The Market for ‘Lemons’: A Lesson for Dividend Investors by Research Affiliates
In the latest piece from Research Affiliates, Chris Brightman, chief Investment officer, Vitali Kalesnik, head of equity research, and Engin Kose, vice president, equity research, look at dividend investing, noting that “measuring the quality (reducing our information asymmetry) of the companies whose equities we are considering adding to our portfolio can improve our investment returns.”
“When purchasing high dividend-yielding equities, the challenge is to find high-quality companies at reasonable prices. Simply paying the lowest price for a given dividend is not an optimal strategy. Some high-yield equities are cherries, cheaply priced equity of high-quality dividend-paying companies. Other high-yield equities are lemons, cheaply priced equity of low-quality companies with unsustainable dividends. Identical dividend yields may hide important differences in the quality of companies arising from financial distress, unsustainability of profits, and poor accounting practices, sometimes even extending to fraud.”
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The Market For ‘Lemons’: A Lesson For Dividend Investors
Central banks the world over are buying high-quality bonds, thereby removing them from the market and forcing savers to find alternative strategies to meet their income needs. In this environment of financial repression and near-zero interest rates, dividend-yield (or equity income) investing has become increasingly popular. Investors are understandably reallocating their portfolios from lower yielding bonds to higher yielding equities. But in selecting equities with a high dividend yield, investors should be aware of the risk of concentrating their portfolios in low-quality companies.
In 1970, George Akerlof published “The Market for ‘Lemons’: Quality Uncertainty and the Market Mechanism,” an article for which he won the Nobel Prize. In the article, he explains the problem of asymmetric information by examining the market for used cars: some used cars are “cherries” and others are “lemons.” The rub, however, is that the buyer cannot distinguish between them. Only the seller knows if the used car is a cherry or a lemon. Afraid of buying a lemon, the buyer demands a discount from a would-be cherry’s price, and the seller—if knowingly selling a cherry—will refuse to deal at the discounted price. Without a meeting of the minds, the seller will not receive a fair price and is discouraged, as are other owners of cherries, from even offering them for sale. As a result, the market for used cars contains a disproportionate amount of lemons.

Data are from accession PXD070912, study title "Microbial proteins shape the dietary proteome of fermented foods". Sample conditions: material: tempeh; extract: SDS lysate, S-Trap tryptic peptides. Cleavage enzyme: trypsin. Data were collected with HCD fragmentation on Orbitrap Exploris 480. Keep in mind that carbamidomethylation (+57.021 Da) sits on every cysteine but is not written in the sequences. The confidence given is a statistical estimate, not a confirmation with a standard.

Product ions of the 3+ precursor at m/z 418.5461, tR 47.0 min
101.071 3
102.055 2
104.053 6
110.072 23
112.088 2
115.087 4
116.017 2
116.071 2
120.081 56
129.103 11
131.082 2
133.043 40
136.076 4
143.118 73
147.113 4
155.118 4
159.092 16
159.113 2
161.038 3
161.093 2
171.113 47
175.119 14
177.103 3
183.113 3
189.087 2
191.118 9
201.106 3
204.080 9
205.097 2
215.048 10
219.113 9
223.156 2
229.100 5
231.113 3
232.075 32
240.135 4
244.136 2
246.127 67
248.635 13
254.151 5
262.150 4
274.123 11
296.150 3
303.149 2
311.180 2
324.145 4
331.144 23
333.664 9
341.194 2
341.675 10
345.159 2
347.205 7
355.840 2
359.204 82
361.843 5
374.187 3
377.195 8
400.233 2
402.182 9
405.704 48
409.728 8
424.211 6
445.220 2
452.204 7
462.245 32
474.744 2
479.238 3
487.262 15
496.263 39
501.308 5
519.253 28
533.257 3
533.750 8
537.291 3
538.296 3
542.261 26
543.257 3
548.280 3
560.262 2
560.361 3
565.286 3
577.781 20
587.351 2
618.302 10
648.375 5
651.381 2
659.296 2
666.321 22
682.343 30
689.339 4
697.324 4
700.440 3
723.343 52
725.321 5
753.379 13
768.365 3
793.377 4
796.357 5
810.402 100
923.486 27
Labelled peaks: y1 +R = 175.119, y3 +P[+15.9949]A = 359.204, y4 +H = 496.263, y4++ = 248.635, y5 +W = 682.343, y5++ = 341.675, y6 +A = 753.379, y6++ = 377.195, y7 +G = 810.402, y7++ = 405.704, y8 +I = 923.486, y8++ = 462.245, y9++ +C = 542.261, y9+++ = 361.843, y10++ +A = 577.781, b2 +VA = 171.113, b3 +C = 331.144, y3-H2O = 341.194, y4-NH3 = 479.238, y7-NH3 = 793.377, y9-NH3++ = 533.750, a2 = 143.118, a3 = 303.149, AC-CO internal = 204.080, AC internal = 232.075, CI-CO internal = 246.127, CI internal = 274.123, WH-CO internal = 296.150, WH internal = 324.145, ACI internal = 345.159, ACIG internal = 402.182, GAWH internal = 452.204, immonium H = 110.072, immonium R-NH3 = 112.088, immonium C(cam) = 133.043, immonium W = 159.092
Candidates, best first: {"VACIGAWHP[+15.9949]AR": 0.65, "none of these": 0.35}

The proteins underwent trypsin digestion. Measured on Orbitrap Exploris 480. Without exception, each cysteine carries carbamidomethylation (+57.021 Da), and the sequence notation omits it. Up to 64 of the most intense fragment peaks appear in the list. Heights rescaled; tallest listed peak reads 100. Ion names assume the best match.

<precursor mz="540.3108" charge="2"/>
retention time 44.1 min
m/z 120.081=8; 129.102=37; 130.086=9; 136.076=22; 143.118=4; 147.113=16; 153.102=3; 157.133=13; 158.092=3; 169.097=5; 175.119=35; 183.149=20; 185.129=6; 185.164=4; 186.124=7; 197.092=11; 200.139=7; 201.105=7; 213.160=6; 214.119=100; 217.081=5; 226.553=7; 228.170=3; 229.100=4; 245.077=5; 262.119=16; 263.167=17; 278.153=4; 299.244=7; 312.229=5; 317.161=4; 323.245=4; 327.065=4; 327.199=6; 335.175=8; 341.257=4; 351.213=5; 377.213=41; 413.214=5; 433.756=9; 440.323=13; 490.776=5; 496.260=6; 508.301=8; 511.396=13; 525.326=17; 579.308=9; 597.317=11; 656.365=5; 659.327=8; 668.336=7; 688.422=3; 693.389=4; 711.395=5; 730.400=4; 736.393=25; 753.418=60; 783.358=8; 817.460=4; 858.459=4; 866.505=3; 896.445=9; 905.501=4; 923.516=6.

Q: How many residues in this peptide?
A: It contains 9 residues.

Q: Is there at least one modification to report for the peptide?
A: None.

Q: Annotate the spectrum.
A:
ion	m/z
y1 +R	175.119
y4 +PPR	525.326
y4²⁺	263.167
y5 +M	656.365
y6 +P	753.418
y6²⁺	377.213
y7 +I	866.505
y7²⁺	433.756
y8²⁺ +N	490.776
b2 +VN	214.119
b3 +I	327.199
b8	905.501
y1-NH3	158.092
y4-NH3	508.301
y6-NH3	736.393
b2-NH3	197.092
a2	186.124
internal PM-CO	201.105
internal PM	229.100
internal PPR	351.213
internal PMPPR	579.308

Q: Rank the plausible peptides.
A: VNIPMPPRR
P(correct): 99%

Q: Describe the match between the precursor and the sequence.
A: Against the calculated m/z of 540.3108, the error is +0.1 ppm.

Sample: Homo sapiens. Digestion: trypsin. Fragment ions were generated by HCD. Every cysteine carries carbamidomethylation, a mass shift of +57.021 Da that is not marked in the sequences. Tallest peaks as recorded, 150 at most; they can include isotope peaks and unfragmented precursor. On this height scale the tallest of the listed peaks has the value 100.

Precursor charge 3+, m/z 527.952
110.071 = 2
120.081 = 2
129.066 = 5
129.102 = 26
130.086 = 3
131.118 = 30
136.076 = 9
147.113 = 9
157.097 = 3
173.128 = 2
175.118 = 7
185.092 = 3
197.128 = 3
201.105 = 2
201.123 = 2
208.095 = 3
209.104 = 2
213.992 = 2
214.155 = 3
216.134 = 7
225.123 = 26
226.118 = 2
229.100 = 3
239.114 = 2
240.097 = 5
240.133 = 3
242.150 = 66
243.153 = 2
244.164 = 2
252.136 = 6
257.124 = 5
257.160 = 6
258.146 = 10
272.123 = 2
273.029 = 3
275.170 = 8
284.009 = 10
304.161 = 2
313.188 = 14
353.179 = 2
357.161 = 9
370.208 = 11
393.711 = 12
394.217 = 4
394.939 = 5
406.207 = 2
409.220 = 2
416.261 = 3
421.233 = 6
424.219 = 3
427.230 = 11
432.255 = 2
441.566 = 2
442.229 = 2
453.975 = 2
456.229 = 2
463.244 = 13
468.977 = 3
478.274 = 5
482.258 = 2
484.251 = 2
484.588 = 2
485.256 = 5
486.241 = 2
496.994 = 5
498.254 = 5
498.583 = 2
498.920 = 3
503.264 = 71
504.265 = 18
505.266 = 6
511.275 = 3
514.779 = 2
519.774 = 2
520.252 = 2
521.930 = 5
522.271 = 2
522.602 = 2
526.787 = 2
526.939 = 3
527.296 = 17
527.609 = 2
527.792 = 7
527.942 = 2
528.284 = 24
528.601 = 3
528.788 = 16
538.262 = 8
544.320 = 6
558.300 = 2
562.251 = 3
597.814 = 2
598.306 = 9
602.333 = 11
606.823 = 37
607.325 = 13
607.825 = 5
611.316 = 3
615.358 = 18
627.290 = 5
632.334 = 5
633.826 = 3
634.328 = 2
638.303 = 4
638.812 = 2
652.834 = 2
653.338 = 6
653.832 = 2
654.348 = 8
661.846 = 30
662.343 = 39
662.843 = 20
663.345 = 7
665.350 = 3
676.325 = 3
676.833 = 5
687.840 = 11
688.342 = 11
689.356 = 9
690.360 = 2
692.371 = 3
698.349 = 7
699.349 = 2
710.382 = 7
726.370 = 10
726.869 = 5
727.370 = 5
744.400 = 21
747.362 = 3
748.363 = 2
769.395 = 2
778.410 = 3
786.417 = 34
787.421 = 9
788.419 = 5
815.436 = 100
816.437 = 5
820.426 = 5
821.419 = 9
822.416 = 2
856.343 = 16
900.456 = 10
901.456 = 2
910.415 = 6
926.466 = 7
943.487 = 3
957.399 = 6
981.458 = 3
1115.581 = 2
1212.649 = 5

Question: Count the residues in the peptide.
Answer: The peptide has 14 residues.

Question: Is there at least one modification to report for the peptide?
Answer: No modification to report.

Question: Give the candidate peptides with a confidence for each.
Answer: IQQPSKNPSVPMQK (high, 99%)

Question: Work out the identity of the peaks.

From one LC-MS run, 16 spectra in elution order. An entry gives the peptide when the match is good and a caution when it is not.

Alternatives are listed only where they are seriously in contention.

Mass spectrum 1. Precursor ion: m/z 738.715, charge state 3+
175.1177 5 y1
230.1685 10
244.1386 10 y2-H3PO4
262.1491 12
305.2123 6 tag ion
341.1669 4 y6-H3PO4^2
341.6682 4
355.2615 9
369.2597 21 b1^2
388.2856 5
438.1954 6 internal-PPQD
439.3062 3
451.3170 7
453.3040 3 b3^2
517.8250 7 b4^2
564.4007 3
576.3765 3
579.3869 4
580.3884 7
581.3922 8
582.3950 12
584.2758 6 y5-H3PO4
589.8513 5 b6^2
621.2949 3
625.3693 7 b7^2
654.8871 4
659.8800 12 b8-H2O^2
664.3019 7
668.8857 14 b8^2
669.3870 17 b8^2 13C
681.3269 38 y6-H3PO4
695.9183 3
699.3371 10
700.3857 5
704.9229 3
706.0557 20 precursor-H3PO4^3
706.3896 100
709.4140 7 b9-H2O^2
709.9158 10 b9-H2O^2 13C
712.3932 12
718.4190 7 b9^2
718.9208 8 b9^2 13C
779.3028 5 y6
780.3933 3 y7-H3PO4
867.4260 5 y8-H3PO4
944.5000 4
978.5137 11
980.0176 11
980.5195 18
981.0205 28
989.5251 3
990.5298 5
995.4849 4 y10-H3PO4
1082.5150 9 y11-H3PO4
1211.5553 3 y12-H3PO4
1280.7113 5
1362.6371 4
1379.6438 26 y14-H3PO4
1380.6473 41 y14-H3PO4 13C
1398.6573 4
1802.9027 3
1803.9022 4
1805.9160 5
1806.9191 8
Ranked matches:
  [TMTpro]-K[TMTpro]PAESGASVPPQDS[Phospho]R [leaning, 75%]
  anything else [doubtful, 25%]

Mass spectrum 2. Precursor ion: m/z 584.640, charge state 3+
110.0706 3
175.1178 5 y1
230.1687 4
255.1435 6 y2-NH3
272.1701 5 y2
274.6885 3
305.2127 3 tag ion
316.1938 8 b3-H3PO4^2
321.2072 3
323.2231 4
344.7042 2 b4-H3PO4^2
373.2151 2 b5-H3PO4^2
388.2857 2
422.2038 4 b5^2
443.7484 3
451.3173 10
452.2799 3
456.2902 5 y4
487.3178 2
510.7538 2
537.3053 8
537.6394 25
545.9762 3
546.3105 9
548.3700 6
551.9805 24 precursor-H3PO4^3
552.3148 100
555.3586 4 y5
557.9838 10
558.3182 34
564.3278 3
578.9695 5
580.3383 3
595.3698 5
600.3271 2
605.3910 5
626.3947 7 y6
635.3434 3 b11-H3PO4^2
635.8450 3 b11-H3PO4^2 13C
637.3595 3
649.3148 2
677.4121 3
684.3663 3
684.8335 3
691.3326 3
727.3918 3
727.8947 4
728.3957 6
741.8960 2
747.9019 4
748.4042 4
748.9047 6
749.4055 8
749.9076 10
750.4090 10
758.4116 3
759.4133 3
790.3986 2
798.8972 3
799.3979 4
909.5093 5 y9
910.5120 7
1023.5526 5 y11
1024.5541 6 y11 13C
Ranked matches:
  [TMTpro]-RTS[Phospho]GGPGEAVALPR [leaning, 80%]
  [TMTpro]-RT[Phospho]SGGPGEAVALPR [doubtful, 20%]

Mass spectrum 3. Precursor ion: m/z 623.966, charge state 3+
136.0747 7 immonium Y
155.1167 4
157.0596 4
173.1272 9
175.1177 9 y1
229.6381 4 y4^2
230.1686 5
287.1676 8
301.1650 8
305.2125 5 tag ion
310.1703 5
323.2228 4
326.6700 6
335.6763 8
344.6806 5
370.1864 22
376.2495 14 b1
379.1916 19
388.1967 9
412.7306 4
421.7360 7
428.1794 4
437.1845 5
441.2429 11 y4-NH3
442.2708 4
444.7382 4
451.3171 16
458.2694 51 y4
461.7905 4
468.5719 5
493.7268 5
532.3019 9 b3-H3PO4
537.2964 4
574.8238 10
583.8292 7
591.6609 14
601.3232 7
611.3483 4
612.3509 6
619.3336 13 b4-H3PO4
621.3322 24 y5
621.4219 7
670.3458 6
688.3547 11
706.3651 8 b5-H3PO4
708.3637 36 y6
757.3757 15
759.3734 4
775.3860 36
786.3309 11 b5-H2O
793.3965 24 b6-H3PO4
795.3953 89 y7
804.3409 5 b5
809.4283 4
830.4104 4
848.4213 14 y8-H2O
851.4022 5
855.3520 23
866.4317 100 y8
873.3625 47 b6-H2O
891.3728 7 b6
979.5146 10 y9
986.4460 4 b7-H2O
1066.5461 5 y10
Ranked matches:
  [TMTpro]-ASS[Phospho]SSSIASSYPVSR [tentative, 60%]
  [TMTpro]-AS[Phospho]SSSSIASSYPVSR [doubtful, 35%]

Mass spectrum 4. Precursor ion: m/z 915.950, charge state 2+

Akerlof’s observation about used cars can help us understand why more information improves purchasing decisions, and not just for used cars. As when buying a used car, buying bargain equities can produce nasty surprises. Measuring the quality (reducing our information asymmetry) of the companies whose equities we are considering adding to our portfolio can improve our investment returns.
Investing to earn a high dividend yield is a venerable and sound strategy. Because most companies choose to pay a steady dividend to their shareholders, dividends—their frequency and amount—are persistent and much less volatile than equity prices. Investors can thus use the much higher volatility of equity prices as an opportunity to buy future dividends quite cheaply. Further, dividend-yield investing allows investors to distinguish income from principal: investors can spend dividends and leave principal intact. The income sustainability strategy works better, however, if the companies whose equities investors buy are not lemons.
Table 1 compares a portfolio composed of the 200 highest yielding U.S. equities selected from the 1,000 largest companies by market capitalization, rebalanced annually, with a portfolio of the 1,000 largest U.S. equities. Both portfolios are capitalization weighted.
The high-yield portfolio provides a much higher realized dividend yield (5.6% vs. 2.9%) and total return (12.3% vs. 10.2%) with lower volatility (14.2% vs. 14.8%). The higher return is no surprise because yield is measured as the ratio of dividend to price and is thus a direct measure of value. Cheap equities (i.e., equities with a relatively higher yield, or higher dividend to price) have historically, on average, outperformed expensive equities. Lower volatility, however, is a pleasant surprise.
See full article online at: “The Market for “Lemons”: A Lesson for Dividend Investors”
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